• home
  •  

    Using Technology: What Exporters Say

     

     
     
    © International Trade Centre, International Trade Forum - Issue 3/2003

    When developing e-trade strategies, governments should be in touch with their exporters' needs. Surveys are a good place to start. Here we look at results from interviews with European and North American exporters.

    Forrester Research, a consulting firm specializing in e-commerce issues, interviewed over 50 executives of multinationals in 2000 and 2002. They asked about current use of the Internet and plans for the next three years, focusing on areas that Forrester previously identified as up and coming. They also asked what exporters considered the biggest barriers to trade using the Internet. In a separate exercise, they researched countries that are strong users of technology in import-export operations.

    The research results are available on the following pages. Below we highlight points of interest for Trade Forum readers.

    Exporting with the Internet

    The vast majority of exporters surveyed - 82% - are using the Internet to support export operations. When asked whether the Internet would be part of their future export strategies, only 8% thought it was unimportant.

    The future of "e" for exporters

    Forrester asked executives about the export activities that they plan to conduct online. According to Bruce Temkin, Research Director of Forrester Research: "The Internet's worldwide presence, standardization of interfaces and market pressure will push the exporting community to invest in technology to advance efficiency in three key areas: finance, compliance and transportation."

    Most planned to look first at streamlining transportation management. A substantial minority considered online applications for tracking "border" costs such as sales taxes, customs and tariffs - which Forrester refers to as "compliance". Some were planning to upgrade or create online payment and settlement systems.

    Transportation. Most plan to use Internet technologies to tighten transportation management, with 69% planning shipment tracking, 62% planning logistical coordination and 47% planning for transportation procurement.

    Compliance. Just over a third (27%-39%) plan to use online services to track duties, product classification and standards, among other things. Technology applications focus on gathering and systematizing relevant data for sales taxes, customs and tariffs so that customers can get more accurate estimates.

    Finance. Only a third plan to deal with online financial issues (22%-34%, depending on the issue). Examples of investments in finance applications are those that check credit-worthiness of buyers, extend credit lines, handle payments and automate financial documentation.

    What is the biggest hurdle? Without contest, it is legacy integration - firms that invested heavily in customized, expensive applications are reluctant to invest further in making new applications fit with existing systems. New technology costs are the next biggest barrier.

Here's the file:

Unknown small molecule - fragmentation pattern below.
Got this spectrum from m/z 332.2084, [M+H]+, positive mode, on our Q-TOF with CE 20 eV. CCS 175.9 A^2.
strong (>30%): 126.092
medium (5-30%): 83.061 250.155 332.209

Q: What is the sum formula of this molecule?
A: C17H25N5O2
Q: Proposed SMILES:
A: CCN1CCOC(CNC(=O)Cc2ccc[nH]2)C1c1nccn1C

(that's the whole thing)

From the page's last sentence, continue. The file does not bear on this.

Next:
Who's in e-business?

    Forrester predicts that countries with companies that are e-trade leaders will dominate overall trade on the Internet, based on a survey of 50 executives at global firms and industry-specific e-marketplaces.

    "By the end of 2004," notes Temkin, "19 e-extrovert countries will dominate international trade on the Internet, representing over 80% of online imports and exports. Their companies will create the international infrastructure and standards for online sales, sourcing and supply chain management".

    Whether extrovert or introvert the countries shown on the chart are all players in the e-trade game. Even the e-introverts are well positioned to benefit from new export opportunities stemming from the application of technology. While only a small sample was surveyed, the impressions are from industry executives "in the know".

    Developing countries need to be aware of e-marketplace trends. "E-marketplaces need to be designed to suit the needs of small firms in the same industry or in the same geographic region," notes Nikolai Semine, Chief of ITC's E-trade Development Unit. "Understanding the power of e-marketplaces is the major challenge for e-trade strategy-makers," adds John Gillies, a Senior Trade Training Officer working with the E-trade Bridge programme. He believes that many useful conclusions can be drawn from Forrester's research, for application by small and medium-sized firms.

    E-winners, E-usersby Forrester Research


    Source: Forrester Research Inc.




    Source: Forrester Research Inc.




    Source: Forrester Research Inc.




    Source: Forrester Research Inc.




    Source: Forrester Research Inc.



    Natalie Domeisen is the Editor of Trade Forum magazine.